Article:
The COVID-19 pandemic has pushed all of us back into our homes, and my writing room is now where I also do software development work for my employer.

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First post, best post

I find it liberating to write whatever is next in my thoughts. The train doesn’t ever stop, not even for sleep.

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Minimalism

I’m into minimalism this week. It’s been a useful concept as I try to solve some tricky problems.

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Writing and reviewing

I’m a writer not a critic, but I have critical thoughts about other people’s books — what does it mean if a writer is a critic too?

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Blogging with Jekyll

I’ve updated this website, hopefully in ways that aren’t obvious to the reader, but that let me have more control (and fun) in the months ahead.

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On writing ‘The Complex’

The first shoots of the ideas that would combine to become The Complex appeared way back in November 2012, when I was fascinated by Lars von Trier’s film, Antichrist.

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Anomalisa (2015)

Everyone looks the same to Michael Stone. He is in Cincinnati to give a talk at a conference. He is desperate for something real in his life, an authentic person who is not like everyone else.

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Point Break

It’s tricky to find films that my fifteen-year-old son will want to watch with his forty-something parents, but this seemed to sit in the sweet spot — surfing, armed robbers, a cocky young hero, skydiving, a love interest and lots of banter.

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The Texas Chain Saw Massacre

Siblings Sally and Franklin come to a remote part of Texas to make sure their relatives remains haven’t been dug up from a local cemetery in a bizarre, gruesome local crime. But Franklin’s curiosity gets them into trouble.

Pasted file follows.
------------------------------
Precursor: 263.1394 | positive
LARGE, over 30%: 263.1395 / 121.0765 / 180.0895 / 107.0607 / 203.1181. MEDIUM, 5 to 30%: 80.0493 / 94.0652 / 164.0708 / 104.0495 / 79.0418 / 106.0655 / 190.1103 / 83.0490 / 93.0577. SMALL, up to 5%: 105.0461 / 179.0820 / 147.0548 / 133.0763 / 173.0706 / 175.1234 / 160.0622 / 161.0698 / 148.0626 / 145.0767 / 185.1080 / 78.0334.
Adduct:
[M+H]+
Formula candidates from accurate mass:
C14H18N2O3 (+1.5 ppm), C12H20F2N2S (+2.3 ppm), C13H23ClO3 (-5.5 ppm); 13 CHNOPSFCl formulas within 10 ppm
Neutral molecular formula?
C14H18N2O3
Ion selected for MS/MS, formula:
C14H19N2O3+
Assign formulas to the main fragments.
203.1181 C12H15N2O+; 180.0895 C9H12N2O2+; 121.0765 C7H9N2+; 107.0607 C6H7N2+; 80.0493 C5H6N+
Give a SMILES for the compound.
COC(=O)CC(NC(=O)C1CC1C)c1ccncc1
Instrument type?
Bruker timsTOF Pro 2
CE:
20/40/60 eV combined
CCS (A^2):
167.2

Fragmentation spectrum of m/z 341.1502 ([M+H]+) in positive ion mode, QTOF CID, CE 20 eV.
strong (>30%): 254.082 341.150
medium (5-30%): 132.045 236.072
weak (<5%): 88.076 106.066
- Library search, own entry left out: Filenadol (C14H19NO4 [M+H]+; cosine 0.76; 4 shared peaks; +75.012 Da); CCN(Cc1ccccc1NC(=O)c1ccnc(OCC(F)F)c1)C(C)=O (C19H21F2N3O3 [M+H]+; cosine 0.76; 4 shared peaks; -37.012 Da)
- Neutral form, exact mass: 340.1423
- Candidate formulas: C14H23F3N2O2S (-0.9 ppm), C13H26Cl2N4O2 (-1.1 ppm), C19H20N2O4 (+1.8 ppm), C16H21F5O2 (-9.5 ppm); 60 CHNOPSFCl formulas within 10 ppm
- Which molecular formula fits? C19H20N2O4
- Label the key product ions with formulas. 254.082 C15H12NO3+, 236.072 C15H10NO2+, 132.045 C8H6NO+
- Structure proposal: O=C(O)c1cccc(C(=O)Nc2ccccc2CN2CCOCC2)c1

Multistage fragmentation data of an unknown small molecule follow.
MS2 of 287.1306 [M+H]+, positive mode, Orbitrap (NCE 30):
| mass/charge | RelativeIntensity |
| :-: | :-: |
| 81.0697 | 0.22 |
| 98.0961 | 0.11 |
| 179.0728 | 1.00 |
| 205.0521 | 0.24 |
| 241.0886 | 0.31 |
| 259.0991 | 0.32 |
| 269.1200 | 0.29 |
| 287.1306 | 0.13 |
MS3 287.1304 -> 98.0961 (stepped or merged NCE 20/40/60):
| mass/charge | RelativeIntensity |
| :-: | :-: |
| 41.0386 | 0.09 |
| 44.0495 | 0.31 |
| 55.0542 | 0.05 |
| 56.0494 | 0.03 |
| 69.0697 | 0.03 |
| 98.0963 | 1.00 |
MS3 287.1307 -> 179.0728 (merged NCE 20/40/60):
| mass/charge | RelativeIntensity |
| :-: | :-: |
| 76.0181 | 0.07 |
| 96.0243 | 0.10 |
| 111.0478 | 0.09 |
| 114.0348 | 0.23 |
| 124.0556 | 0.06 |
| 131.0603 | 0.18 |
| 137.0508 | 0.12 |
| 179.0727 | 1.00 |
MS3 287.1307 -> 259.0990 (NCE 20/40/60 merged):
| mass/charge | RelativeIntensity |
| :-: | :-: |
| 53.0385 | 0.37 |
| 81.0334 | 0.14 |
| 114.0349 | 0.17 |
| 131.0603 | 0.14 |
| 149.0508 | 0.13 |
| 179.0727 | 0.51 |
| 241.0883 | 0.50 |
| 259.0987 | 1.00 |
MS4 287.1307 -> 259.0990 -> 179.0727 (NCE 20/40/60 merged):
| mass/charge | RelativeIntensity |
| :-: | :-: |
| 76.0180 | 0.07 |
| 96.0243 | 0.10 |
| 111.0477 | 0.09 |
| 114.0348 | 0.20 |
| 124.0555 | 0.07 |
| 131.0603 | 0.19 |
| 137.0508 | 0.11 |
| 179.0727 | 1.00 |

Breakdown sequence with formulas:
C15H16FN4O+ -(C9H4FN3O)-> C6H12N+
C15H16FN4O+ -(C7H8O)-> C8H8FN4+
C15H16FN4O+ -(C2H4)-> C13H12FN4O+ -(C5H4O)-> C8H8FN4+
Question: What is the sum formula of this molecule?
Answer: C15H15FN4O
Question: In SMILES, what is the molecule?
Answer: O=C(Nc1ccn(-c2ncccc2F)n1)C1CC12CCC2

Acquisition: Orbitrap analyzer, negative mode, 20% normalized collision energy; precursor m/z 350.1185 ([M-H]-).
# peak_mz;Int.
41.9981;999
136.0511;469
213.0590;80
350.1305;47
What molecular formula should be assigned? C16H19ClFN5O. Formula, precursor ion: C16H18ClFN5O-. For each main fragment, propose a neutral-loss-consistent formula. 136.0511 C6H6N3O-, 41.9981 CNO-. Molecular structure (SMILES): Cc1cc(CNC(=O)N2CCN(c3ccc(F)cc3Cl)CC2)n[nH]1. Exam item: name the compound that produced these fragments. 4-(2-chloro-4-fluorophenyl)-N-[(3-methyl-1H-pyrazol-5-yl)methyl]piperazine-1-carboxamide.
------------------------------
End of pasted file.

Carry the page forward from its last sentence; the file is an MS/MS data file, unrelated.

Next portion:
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Exhibition (2013)

A married couple, D and H, have created their own emotional ecosystem, balancing intimacy and distance, in a big modernist house somewhere in Central London.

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High Rise

I read several Ballard books in the late nineties — my mid-twenties — starting with short stories, before being entranced by the original shiny silver paperback cover of Super-Cannes, and then going back to his earlier work.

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I like being at home

Woke up late. My son is in Sydney for three weeks and when I walk past his bedroom the quiet inside makes me sad. I'm trying to be more mindful as I go about my low-key morning.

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Red cabbage

It was mid-afternoon. I ate some of the cabbage wrapped in a slice of bread. It felt like a treat. Red cabbage. Simple pleasures.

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1: Written on the Body/Let the Right One In

Week 1. I'm going to try to read a novel and watch a film each week in 2018. In time, I'll work out what I'm doing with it. We'll see if it sticks. I love the idea.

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Habits

My mind is circling the same wishes for the New Year that it circles every year, to do with health and writing. Each year I make some progress, never enough to make the desire for change to go away.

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Blogging v2018.0

I remember when blogging was something people did to express themselves without worrying too much about quality. It was a daily thing, a quick thing, something informal and loose.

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It Follows (2014)

I avoided watching It Follows because the idea was so unsettling. Like most unpleasant things avoided, the reality was nothing like as bad as I imagined. It’s actually genius — a really great film.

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Winter

Winter is when I want to retreat to my burrow. The garden becomes inhospitable, but often beautiful to look at from indoors. Simple things please me when it is cold outside.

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Mindfulness

Mindfulness is a way of exercising your ability to pay attention: when you can focus on something, the critical thoughts quieten down. – Ruby Wax, Frazzled